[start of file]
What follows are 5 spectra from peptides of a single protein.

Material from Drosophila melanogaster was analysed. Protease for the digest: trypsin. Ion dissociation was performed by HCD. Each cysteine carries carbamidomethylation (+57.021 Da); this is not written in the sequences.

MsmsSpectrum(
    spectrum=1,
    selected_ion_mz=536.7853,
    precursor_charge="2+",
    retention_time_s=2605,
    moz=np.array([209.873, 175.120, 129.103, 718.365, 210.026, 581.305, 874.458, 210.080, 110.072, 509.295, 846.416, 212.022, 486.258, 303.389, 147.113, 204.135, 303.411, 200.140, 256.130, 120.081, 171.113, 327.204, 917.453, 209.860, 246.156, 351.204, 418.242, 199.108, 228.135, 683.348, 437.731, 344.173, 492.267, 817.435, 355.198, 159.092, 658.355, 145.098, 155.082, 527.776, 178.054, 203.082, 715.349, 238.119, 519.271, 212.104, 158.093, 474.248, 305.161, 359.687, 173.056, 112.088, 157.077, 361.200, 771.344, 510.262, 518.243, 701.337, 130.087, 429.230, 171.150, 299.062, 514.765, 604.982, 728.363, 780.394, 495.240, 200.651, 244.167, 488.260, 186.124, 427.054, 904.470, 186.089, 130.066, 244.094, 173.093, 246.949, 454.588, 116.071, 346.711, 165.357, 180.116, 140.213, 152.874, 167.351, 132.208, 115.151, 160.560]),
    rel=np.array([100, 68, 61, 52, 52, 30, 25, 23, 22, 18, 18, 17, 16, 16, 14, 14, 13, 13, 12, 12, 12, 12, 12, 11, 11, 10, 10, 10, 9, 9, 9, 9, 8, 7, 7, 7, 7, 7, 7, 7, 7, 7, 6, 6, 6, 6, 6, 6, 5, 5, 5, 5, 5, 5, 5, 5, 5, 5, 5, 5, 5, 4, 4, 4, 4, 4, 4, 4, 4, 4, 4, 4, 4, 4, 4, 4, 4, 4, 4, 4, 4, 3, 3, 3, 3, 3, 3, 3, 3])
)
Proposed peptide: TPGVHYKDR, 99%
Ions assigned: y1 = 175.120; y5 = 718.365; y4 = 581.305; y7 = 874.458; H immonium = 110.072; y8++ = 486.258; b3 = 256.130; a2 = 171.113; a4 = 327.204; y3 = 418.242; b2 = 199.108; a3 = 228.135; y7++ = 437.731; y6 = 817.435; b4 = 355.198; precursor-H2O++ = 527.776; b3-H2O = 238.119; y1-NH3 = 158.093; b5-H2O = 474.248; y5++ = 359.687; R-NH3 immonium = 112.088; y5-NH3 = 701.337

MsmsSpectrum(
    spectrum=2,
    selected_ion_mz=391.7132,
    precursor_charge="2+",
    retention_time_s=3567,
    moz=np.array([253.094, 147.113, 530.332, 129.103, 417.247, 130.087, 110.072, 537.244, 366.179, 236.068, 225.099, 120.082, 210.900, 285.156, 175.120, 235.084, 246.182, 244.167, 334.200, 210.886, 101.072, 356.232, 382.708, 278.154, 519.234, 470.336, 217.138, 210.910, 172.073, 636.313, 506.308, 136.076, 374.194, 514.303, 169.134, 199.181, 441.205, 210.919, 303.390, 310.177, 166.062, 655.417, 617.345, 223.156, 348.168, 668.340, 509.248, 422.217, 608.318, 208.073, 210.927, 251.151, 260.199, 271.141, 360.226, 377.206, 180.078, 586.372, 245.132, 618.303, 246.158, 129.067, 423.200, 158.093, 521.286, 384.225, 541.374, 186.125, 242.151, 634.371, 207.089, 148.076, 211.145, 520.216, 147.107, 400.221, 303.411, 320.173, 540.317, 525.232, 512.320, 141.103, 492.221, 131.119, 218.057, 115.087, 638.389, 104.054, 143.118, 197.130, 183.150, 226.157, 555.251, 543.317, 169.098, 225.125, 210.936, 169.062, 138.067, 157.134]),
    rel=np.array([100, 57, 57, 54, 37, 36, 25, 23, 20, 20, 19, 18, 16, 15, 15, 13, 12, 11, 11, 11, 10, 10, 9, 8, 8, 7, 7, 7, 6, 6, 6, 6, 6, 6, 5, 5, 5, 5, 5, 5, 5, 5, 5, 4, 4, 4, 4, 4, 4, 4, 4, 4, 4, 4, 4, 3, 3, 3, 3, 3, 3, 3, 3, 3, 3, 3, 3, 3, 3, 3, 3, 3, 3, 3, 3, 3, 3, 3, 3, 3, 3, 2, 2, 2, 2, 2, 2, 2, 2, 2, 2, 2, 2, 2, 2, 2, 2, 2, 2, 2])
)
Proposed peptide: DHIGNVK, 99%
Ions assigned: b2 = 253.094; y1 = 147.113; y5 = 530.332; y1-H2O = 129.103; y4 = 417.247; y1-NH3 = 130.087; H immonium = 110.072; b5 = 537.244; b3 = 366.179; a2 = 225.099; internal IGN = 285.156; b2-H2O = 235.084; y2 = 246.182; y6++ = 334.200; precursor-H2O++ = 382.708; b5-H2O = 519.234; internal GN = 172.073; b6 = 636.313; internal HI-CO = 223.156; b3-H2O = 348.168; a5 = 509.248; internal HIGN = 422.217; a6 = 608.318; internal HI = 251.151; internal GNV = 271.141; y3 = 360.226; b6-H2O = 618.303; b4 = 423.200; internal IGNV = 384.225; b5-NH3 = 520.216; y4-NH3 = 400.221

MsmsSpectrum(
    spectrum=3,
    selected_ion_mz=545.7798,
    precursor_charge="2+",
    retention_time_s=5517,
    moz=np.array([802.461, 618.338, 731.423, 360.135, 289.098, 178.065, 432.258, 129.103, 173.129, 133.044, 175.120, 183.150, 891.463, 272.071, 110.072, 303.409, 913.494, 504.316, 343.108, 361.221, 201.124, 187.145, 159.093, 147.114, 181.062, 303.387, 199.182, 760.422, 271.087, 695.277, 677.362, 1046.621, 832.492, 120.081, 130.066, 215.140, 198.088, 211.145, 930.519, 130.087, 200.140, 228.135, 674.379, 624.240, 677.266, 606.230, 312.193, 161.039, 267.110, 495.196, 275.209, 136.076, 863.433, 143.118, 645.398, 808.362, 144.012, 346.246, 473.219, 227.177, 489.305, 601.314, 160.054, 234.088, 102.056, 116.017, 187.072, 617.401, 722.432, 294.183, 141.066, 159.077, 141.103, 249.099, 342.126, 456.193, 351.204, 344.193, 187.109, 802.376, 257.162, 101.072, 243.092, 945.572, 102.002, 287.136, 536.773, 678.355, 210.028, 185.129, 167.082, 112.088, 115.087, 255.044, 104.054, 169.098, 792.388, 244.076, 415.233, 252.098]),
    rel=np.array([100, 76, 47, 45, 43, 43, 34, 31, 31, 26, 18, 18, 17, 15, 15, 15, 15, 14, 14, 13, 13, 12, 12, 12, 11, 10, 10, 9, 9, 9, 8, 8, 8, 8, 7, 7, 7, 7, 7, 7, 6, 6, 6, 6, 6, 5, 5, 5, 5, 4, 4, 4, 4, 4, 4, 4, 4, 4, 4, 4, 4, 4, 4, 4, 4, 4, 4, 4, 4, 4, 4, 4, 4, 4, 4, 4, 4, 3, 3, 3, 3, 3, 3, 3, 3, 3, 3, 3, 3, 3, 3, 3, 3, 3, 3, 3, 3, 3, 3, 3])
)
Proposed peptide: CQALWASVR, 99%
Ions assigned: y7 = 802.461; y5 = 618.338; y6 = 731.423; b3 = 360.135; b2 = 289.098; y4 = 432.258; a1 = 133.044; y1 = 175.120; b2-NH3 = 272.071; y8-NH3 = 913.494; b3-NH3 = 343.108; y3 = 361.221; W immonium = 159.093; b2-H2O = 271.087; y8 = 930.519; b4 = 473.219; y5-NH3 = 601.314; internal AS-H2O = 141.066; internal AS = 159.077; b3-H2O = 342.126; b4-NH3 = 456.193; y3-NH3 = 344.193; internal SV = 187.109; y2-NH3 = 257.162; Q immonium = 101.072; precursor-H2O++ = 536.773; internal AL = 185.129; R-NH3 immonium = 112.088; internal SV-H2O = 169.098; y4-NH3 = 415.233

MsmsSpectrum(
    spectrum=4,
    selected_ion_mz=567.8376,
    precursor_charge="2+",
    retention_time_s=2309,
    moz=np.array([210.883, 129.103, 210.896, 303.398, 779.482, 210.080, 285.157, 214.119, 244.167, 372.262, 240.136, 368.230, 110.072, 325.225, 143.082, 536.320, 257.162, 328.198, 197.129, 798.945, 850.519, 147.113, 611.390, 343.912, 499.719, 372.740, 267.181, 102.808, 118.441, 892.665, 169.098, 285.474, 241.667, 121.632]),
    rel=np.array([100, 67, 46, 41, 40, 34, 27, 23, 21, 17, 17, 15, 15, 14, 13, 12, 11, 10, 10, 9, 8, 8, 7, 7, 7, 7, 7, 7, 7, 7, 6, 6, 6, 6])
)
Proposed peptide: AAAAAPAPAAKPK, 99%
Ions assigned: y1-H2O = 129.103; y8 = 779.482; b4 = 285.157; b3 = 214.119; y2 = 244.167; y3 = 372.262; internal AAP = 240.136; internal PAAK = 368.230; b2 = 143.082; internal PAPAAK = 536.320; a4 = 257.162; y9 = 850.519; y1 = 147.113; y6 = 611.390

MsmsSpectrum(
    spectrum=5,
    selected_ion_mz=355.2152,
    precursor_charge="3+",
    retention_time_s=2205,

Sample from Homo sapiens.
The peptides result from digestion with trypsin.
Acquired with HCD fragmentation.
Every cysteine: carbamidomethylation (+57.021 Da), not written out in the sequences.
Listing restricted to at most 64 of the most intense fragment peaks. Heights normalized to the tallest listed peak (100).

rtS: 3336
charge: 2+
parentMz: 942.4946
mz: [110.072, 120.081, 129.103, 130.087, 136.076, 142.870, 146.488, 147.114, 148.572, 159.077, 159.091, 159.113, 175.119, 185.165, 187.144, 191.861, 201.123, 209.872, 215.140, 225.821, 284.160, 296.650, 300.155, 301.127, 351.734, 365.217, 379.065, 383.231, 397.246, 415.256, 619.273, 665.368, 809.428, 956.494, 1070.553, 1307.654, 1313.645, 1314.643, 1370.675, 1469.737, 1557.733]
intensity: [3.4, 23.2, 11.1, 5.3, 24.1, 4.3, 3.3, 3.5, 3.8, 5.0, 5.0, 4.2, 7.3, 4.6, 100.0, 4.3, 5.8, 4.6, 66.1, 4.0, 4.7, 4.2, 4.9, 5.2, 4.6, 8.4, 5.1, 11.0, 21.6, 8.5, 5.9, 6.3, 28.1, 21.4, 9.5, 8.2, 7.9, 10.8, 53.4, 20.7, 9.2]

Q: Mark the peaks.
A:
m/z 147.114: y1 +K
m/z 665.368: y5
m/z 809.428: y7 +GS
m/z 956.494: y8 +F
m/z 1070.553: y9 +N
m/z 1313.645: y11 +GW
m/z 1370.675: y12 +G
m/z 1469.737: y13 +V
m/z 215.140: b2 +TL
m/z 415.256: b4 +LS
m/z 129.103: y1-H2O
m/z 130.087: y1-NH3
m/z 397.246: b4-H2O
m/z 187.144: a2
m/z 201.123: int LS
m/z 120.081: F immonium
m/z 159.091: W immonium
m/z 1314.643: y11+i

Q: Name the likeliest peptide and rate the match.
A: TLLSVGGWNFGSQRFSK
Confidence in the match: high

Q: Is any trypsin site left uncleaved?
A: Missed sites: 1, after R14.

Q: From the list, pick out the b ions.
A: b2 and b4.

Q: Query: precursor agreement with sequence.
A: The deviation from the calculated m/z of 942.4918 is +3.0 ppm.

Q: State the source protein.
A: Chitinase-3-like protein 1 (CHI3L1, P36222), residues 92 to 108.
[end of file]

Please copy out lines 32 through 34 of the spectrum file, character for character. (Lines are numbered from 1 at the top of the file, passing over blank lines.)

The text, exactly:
Ions assigned: y7 = 802.461; y5 = 618.338; y6 = 731.423; b3 = 360.135; b2 = 289.098; y4 = 432.258; a1 = 133.044; y1 = 175.120; b2-NH3 = 272.071; y8-NH3 = 913.494; b3-NH3 = 343.108; y3 = 361.221; W immonium = 159.093; b2-H2O = 271.087; y8 = 930.519; b4 = 473.219; y5-NH3 = 601.314; internal AS-H2O = 141.066; internal AS = 159.077; b3-H2O = 342.126; b4-NH3 = 456.193; y3-NH3 = 344.193; internal SV = 187.109; y2-NH3 = 257.162; Q immonium = 101.072; precursor-H2O++ = 536.773; internal AL = 185.129; R-NH3 immonium = 112.088; internal SV-H2O = 169.098; y4-NH3 = 415.233

MsmsSpectrum(
    spectrum=4,